Integrated math 1
Corresponding angles in congruent triangles
We write the letters of congruent triangles so their order tells us which parts are corresponding. In this video, Sal uses this notation to solve some angles. Created by Sal Khan.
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- At2:52how can we be sure that the three angles equal 180 degrees? It may appear to be a straight line, but without any notation ensuring that it is, how can we be sure?(13 votes)
- Hi J,
Right at the very beginning of the video, at0:01, Sal uses the words "in this larger triangle here" as he outlines triangle ABE. If this was a straight word question however, the question would start out with something like, "Given triangle ABE, prove that ..."
Hope that helps!(15 votes)
- what if it does not give that information? how do you know if they are all congruent or not?(4 votes)
- no sometimes the assignment is to figure out the congruent.(6 votes)
- I may have forgotten from a previous video, but how do you recognize, without a protractor or ruler, what the corresponding angles are? I know they appear when there are two or more congruent triangles, but do you eye them out? Or is their a mathematical way to know. Thanks(5 votes)
- Does the order of how the triangles are written matter?(2 votes)
- Very much so - corresponding angles should match on congruency statements.
For example if we say △ ABC ≅ △ EFG, that tells us a lot about the triangles, ∠ A ≅ ∠ E, ∠B ≅ ∠F, ∠C ≅ ∠G, AB ≅ EF, BC ≅ FG, CA ≅ GE.(6 votes)
I do not understand.
I need help with everything.
I have no clue what I'm doing, or what to do.
I struggle with math a lot and I'm not so bright when it comes to math.
Can you help me, please?(3 votes)
- If we know two figures are congruent, then we know matching parts are congruent. So lets use two of the three triangles triangle BCD is congruent to triangle ECD. Letters in the same spot (first, middle, and last) give congruent angles. So <B is congruent to <E, <C is congruent to <C (note they are different angles in the two triangles, but both at vertex C) and <D congrent to <D (once again, two different angles with common vertex). Similarly, matching sides are congruent, so BC congruent of EC (first two letters), CD is congruent to CD (any length is always congrent to itself), and DB is congruent to DE. So given a congruence statement, we can match angles and sides.(3 votes)
- although it's obvious enough to look at it, how do we know that the large shape ABE is definitely a triangle? is there a proof that a shape made of 3 congruent triangles must also be a triangle (and not some extreme quadrilateral where angle ACE could be not 180, but 179.99 degrees or something)?(4 votes)
- Maybe this is a silly question...but is Sal saying that the farthest left triangle is congruent to the two other? If so, could someone please explain why.
- it only explains the information given in the question.(4 votes)
- why does ~ on top of = mean congruent(3 votes)
- Someone created it and it stuck. The ~ alone means similar. Websites attribute it as noted below, the symbol did not transfer from the website correctly:
A similar looking symbol, º, meaning “congruent,” was credited to Johann Gauss in 1801. From http://mathserver.neu.edu/~bridger/U201/History_of_Math_Mathematical_Symbols.htm(2 votes)
- Don't we need to be given a few more pieces of information? Without being told on the diagram:
Can we actually assume that A, C, and E are colinear?
Same for B, D, and E.
Do we need to assume that C is the midpoint of AE?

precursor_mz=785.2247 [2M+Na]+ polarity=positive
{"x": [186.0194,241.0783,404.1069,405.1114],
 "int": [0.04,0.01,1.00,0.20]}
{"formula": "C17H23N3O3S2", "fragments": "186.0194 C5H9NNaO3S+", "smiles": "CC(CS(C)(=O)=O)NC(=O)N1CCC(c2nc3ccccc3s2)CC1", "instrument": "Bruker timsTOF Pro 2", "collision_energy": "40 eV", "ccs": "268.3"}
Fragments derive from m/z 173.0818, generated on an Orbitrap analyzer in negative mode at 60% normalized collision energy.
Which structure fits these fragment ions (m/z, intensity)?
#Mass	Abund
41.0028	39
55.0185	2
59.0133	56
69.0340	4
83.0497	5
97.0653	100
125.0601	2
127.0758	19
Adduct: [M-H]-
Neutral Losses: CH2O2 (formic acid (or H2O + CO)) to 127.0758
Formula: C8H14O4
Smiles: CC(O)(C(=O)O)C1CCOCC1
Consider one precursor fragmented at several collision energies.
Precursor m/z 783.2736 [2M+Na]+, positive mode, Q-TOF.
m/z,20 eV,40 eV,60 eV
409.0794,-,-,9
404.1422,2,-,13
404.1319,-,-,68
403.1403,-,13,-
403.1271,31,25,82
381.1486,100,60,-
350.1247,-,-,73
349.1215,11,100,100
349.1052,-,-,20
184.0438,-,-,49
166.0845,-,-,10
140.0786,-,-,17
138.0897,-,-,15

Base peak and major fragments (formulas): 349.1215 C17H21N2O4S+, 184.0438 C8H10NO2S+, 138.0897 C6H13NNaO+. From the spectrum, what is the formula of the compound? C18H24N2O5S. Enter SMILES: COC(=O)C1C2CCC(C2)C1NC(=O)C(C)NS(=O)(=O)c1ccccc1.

Same for D on BE.
And do we need to assume that CD is the altitude of triangle BCE (therefore perpendicular to BE)?
*Edit: Took the word "assume" out of first sentence.(3 votes)
- youcant asuume anything in geometry(1 vote)
- I Still i don't how the triangles are congruent(3 votes)
So we have this larger triangle here and inside of that, we have these other triangles, and we're given this information right over here. That triangle BCD is congruent to triangle BCA, which is congruent to triangle ECD. And given just this information, what I want to do in this drawing, I want to figure out what every angle on this drawing is. What's the measure of every angle? So let's see what we can do here. So let's just start with the information that they've actually given us. So we know that triangle BCD is congruent to-- well, we know all of these three triangles are congruent to each other. So, for example, BCD is congruent to ECD, and so their corresponding sides and corresponding angles will also be congruent. So just looking at the order in which they're written B, vertex B corresponds, in this triangle, BCD, corresponds to vertex B in BCA, so this is the B vertex in BCA, which corresponds to the E vertex in ECD. So all-- everything that I've done in magenta, all of these angles are congruent, and then we also know that the C angle. So in BCA-- sorry, BCD, this angle right over here, is congruent to the C angle in BCA. BCA, the C angle is right over here, or C is the vertex for that angle in BCA. And that is also the C angle, I guess we could call it, in ECD. But in ECD, we're talking about this angle right over here. So these three angles are going to be congruent. And I think you could already guess a way to come up with the values of those three angles. But let's keep looking at everything else that they're telling us. Finally, we have vertex D over here. So angle-- so this is the last one in where we listed-- so in triangle BCD, this angle right over here corresponds to the A vertex angle in BCA. So BCA, that's going to correspond to this angle right over here. It's really the only one that we haven't labeled yet. And that corresponds to this angle, this vertex right over here, that angle right over there. And just to make it consistent, this C should also be circled in yellow. And so we have all these congruences, and now we can come up with some interesting things about them. First of all, here, angle BCA, angle BCD, and angle DCE, they're all congruent, and when you add them up together, you get to 180 degrees. If you put them all adjacent, as they all are right here, they end up with a straight angle, if you look at their outer sides. So you have, if these are each x, you have three of them added together have to be 180 degrees, which tells us that each of these have to be 60 degrees. That's the only way you have three of the same thing adding up to 180 degrees. Fair enough. What else can we do? Well, we have these two characters up here. They are both equal and they add up to 180 degrees. They are supplementary, the only way you can have two equal things that add up to 180 is if they're both 90 degrees. So these two characters are both 90 degrees. Or we could say this is a right angle, that's a right angle. And this is congruent to both of those, so that is also 90 degrees, and then we're left with these magenta parts of the angle. And here, we could just say, well, 90 plus 60 plus something is going to add up to 180. 90 plus 60 is 150. So this has to be 30 degrees to add up to 180. And if that's 30 degrees, then this is 30 degrees. And then this thing right over here is 30 degrees. And then the last thing-- we've actually done what we said we would do, we found out all of the angles. We could also think about these outer angles. So this-- or not the outer angles, or these combined angles. So angle say AC-- or say, angle ABE, so this whole angle we see is 60 degrees. This angle is 90 degrees, and this angle here is 30. So what's interesting is these three smaller triangles, they all have the exact same angles, 30, 60, 90, and the exact same side lengths. We know that because they're congruent. And what's interesting is when you put them together this way, they construct this larger triangle, triangle ABE, that's clearly not congruent. It's a larger triangle. It has different measures for its lengths, but it has the same angles 30, 60, and then 90. So it's actually similar to all of the triangles that it's made up of.